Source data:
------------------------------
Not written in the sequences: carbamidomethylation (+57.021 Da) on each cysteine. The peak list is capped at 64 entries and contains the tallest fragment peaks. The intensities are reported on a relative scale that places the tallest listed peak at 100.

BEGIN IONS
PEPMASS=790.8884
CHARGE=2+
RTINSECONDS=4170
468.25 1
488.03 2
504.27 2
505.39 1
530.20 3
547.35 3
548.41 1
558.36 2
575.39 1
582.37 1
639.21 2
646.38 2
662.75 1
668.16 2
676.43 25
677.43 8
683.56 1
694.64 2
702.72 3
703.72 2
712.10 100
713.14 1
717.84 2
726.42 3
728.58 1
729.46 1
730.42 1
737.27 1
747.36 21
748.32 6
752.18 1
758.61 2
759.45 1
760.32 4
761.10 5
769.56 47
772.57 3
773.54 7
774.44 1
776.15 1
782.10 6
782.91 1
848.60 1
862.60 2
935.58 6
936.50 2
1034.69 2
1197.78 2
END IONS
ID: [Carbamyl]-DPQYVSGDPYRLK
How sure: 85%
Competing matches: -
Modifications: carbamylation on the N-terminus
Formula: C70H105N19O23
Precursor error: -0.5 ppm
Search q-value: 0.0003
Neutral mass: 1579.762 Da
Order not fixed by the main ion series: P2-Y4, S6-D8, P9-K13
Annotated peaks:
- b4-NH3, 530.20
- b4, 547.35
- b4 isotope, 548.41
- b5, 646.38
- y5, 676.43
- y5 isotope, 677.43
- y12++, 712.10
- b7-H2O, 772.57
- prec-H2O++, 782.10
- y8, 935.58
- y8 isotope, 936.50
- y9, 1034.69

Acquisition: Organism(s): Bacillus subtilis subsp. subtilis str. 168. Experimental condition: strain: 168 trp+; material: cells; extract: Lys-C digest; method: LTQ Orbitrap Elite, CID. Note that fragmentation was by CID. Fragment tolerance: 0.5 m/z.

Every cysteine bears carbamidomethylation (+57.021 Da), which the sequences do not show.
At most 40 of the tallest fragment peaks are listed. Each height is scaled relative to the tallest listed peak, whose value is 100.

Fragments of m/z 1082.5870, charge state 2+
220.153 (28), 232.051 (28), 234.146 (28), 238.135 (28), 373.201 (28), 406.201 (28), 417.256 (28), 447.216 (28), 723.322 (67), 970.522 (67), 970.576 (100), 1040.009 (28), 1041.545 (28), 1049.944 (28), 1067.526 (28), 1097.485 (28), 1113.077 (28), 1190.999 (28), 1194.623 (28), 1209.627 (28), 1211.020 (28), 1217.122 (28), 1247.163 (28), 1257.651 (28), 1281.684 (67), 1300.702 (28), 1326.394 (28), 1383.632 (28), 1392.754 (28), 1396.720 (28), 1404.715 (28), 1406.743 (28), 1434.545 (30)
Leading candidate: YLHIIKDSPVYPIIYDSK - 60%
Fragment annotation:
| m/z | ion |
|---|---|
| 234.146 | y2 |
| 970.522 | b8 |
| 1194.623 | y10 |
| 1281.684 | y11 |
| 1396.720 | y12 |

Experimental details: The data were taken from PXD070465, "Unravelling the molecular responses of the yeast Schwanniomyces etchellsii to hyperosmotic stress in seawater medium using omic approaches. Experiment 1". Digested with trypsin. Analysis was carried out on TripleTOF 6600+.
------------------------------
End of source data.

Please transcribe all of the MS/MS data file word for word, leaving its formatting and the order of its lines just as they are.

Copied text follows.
Not written in the sequences: carbamidomethylation (+57.021 Da) on each cysteine. The peak list is capped at 64 entries and contains the tallest fragment peaks. The intensities are reported on a relative scale that places the tallest listed peak at 100.

BEGIN IONS
PEPMASS=790.8884
CHARGE=2+
RTINSECONDS=4170
468.25 1
488.03 2
504.27 2
505.39 1
530.20 3
547.35 3
548.41 1
558.36 2
575.39 1
582.37 1
639.21 2
646.38 2
662.75 1
668.16 2
676.43 25
677.43 8
683.56 1
694.64 2
702.72 3
703.72 2
712.10 100
713.14 1
717.84 2
726.42 3
728.58 1
729.46 1
730.42 1
737.27 1
747.36 21
748.32 6
752.18 1
758.61 2
759.45 1
760.32 4
761.10 5
769.56 47
772.57 3
773.54 7
774.44 1
776.15 1
782.10 6
782.91 1
848.60 1
862.60 2
935.58 6
936.50 2
1034.69 2
1197.78 2
END IONS
ID: [Carbamyl]-DPQYVSGDPYRLK
How sure: 85%
Competing matches: -
Modifications: carbamylation on the N-terminus
Formula: C70H105N19O23
Precursor error: -0.5 ppm
Search q-value: 0.0003
Neutral mass: 1579.762 Da
Order not fixed by the main ion series: P2-Y4, S6-D8, P9-K13
Annotated peaks:
- b4-NH3, 530.20
- b4, 547.35
- b4 isotope, 548.41
- b5, 646.38
- y5, 676.43
- y5 isotope, 677.43
- y12++, 712.10
- b7-H2O, 772.57
- prec-H2O++, 782.10
- y8, 935.58
- y8 isotope, 936.50
- y9, 1034.69

Acquisition: Organism(s): Bacillus subtilis subsp. subtilis str. 168. Experimental condition: strain: 168 trp+; material: cells; extract: Lys-C digest; method: LTQ Orbitrap Elite, CID. Note that fragmentation was by CID. Fragment tolerance: 0.5 m/z.

Every cysteine bears carbamidomethylation (+57.021 Da), which the sequences do not show.
At most 40 of the tallest fragment peaks are listed. Each height is scaled relative to the tallest listed peak, whose value is 100.

Fragments of m/z 1082.5870, charge state 2+
220.153 (28), 232.051 (28), 234.146 (28), 238.135 (28), 373.201 (28), 406.201 (28), 417.256 (28), 447.216 (28), 723.322 (67), 970.522 (67), 970.576 (100), 1040.009 (28), 1041.545 (28), 1049.944 (28), 1067.526 (28), 1097.485 (28), 1113.077 (28), 1190.999 (28), 1194.623 (28), 1209.627 (28), 1211.020 (28), 1217.122 (28), 1247.163 (28), 1257.651 (28), 1281.684 (67), 1300.702 (28), 1326.394 (28), 1383.632 (28), 1392.754 (28), 1396.720 (28), 1404.715 (28), 1406.743 (28), 1434.545 (30)
Leading candidate: YLHIIKDSPVYPIIYDSK - 60%
Fragment annotation:
| m/z | ion |
|---|---|
| 234.146 | y2 |
| 970.522 | b8 |
| 1194.623 | y10 |
| 1281.684 | y11 |
| 1396.720 | y12 |

Experimental details: The data were taken from PXD070465, "Unravelling the molecular responses of the yeast Schwanniomyces etchellsii to hyperosmotic stress in seawater medium using omic approaches. Experiment 1". Digested with trypsin. Analysis was carried out on TripleTOF 6600+.